Paterno gave many vague answers to questions as the newest entrant into the field, but made a strong pitch on his devotion to public service, citing the influence of his mother in molding him into someone actively involved in education and charity.

“The only reason you should get into politics is to help people in trouble,” he told the audience, riffing off of a John F. Kennedy quote.

10 thoughts on “Progressive Summit: Lt. Gov. Candidates Make Their Pitch

  1. We should only have primary elections for governor. Then the nominee can select who they want as a running mate. Lt. Gov. primaries are a waste of time and resources.

  2. 80 year old Bradford County resident Max Chilson asked Mark Smith and the other Bradford County commissioners for help when his water turned black when drilling started by his house. Mark Smith did nothing to help him. Residents asked them to set up a contamination hotline they could call with water problems. Smith and company turned them down, he did help organize a rally for gas leasers who were being ripped off from Chesapeake energy. He’s willing to help those with the money. Brad Koplinski gets my vote and support. http://youtu.be/JyBiRPAMEkI

  3. This really should not be an elected position. Catherine Baker Knoll was not in a position to be Governor and in 1978 the dems nominated Bob Casey, except it wasn’t THE Bob Casey it was a nobody Bob Casey who got elected because people thought it was the real Bob Casey. I don’t see any of these people in 2016 ready to be Governor in an emergency. Luckily Schweiker, Ridge’s LT was ready when he had to take over. The Gubenatorial nominees should pick their LT.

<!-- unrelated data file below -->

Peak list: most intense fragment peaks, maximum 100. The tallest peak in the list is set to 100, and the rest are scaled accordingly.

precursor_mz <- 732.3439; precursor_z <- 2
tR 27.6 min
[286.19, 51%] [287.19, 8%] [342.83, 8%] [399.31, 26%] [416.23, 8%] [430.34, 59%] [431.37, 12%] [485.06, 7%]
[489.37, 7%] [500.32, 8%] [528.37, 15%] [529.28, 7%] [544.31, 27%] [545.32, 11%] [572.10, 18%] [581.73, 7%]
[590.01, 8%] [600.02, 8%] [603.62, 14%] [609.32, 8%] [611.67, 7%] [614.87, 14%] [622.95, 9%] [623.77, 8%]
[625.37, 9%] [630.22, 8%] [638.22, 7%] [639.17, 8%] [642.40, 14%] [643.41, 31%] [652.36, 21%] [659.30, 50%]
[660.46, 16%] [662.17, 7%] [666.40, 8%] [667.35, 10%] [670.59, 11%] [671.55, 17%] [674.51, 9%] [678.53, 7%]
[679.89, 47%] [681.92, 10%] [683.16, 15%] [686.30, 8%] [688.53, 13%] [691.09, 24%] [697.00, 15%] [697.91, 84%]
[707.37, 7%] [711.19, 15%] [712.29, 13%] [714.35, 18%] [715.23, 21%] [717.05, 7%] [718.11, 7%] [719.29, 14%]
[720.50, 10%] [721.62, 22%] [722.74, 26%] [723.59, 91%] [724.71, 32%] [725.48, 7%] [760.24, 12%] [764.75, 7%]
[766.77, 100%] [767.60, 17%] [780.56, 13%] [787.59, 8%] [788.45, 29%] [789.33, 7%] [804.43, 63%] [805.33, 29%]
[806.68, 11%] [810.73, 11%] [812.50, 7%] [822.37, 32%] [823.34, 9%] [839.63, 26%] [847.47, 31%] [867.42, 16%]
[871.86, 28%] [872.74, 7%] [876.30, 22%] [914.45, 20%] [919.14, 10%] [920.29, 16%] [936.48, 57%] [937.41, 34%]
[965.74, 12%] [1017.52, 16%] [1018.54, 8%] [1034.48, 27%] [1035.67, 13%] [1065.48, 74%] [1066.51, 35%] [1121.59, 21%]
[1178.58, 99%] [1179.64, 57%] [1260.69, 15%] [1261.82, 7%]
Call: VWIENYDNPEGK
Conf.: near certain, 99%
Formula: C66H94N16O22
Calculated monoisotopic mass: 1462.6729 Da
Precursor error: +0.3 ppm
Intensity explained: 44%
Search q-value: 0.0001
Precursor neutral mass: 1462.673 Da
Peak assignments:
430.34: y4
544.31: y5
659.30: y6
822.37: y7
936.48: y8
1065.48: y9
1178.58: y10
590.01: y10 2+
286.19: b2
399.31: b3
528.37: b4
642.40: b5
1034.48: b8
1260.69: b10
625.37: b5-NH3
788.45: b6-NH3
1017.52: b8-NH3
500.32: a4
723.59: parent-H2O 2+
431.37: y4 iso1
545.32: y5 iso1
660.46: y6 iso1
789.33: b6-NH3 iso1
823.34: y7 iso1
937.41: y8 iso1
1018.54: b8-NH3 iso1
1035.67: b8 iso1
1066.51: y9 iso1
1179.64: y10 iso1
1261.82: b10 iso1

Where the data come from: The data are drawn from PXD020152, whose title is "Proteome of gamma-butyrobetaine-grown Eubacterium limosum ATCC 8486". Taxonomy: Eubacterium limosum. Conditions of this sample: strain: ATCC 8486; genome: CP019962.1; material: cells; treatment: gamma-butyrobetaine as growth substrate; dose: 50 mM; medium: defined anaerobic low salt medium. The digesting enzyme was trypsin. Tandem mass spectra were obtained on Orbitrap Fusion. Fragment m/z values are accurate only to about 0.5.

4. @ David
    To me tools work hard and gets things done, you just didn’t finish your sentence.

  5. Robbie, assumed “diversity” was probably supposed to be “adversity” – but I’d cut them a break. Having to listen to multiple Lt. Governor candidates wax poetic (or in the case of Critz, apparently not wax at all) would probably cause anyone’s eyes to glaze and thought process to cloud.

  6. The only substance Mike Stack brings to anything is his knowledge of how to fleece taxpayers and get his car washes paid for with tax dollars. He’s a worthless bucket!

  7. Paterno’s mention of how his mother influenced him was worse than awkward. He thought he was being clever by saying that one of his parents taught him … laundry list of values (including helping children)… then closed with “it’s not the parent you would think. It was my mother.” Ba-dum-bump

    First: no one there would have assumed his father taught him any values, particularly regarding the welfare of children

    Second: why remind everyone of his dad, and then point out that his dad didn’t teach him these values.

    Third: in general, he seemed to have no clue about the audience to whom he was speaking.

    Brad displayed an impressive array of experience prior to his current role in Harrisburg.

    Critz’s said he could help the Dem nominee beat Corbett. He offered to “be a tool in the toolbox”. This leads to the obvious bumper sticker: “Critz is a tool ! “

  8. An African-American woman may have overcome obstacles and may be an example of diversity. But an African-American woman did not “overcome immense diversity” (“diversity” is a positive result, and “overcome” denotes an action surmounting a negative situation). That is the way the English language works. I understand difficulty for ESL speakers/writers, but not for those who are journalists.